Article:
1942 Hollywood publicity photo for Alfred Hitchcock’s Shadow of a Doubt. Photo from Santa Rosa Pressdemocrat
Hitchcock was captivated by the play Our Town. His creative mind was brewing a small town story that would become the film Shadow of a Doubt. He sought Thorton Wilder to write the script, and it proved to be a highly successful collaboration. Hitchcock considered a number of sites to represent his idyllic small American town. After careful scrutinyÂ it was decided Santa Rosa would fulfilled his vision.
The Santa Rosa Depot is an important feature of Shadow of a Doubt. At the beginning this is where the murderous Uncle Charlie arrives. Hitchcock uses visual foreshadowing when the approaching train castsÂ darkness over the whole station with a black cloud of smoke pumping from the locomotive’s smokestack. The depot figures prominently at the end as well when Uncle Charlie meets his demise there. The departing train puffs a barely noticeable trace of light smoke as the film ends.
The Shadow of a Doubt house.
Hitchcock and Wilder searched the town for the perfect house to match the one created in their script. The home owner was so proud to have his house chosen, he gave it a fresh new paint job. But that’s not what Hitchcock was looking for.
He got the owner to agree having the house painted again to look dirty! After shooting was done, Hitch made sure the house got yet another sparkling fresh coat of paint.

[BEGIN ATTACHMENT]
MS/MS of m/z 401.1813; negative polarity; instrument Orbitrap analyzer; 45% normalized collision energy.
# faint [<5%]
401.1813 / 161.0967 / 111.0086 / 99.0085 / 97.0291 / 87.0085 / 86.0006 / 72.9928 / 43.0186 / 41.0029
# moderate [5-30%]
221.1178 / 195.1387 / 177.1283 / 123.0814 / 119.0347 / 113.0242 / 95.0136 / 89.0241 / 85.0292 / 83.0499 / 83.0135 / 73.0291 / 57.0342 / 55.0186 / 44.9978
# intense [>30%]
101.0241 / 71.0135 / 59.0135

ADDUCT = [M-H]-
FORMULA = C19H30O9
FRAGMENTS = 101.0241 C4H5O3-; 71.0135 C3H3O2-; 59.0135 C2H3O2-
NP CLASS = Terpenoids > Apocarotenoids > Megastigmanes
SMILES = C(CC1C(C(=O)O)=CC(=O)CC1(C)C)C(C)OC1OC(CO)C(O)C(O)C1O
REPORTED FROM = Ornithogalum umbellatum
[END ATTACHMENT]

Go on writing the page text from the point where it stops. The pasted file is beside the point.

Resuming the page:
Hotel La Rose is seen in the film. A great looking historic hotel. Our friends who helped pass the nomination of the Homer Delawie home in Coronado to the National Register stayed here. A perfect choice!
The Empire Building in Old Courthouse Square is also in the film. It was built in the aftermath of the 1906 San Francisco earthquake and completed in 1910.
There’s a glimpse of the old Kress in the film. Shadow of a Doubt was Alfred Hitchcock’s first full American production.
It sat vacant for years and it took dedicated effort by the community to save this 1937 Art Moderne jewel. It underwent a structural and architectural rehabilitation with a complete restoration of the exterior faÃ§ade.Â Originally Rosenberg’s Department store, it is occupied today by Barnes and Nobel and Starbucks. Local businesses occupy the upper floors.
Another example of historic rehabilitation and restoration playing a key role in the revitalization of a downtown area.
Much of what was seen in Alfred Hitchcock’s Shadow of a Doubt no longer exists. But through some luck and preservation efforts, a sample of that time does remain.
A fantastic look back is found at Santa Rosa Then and Now.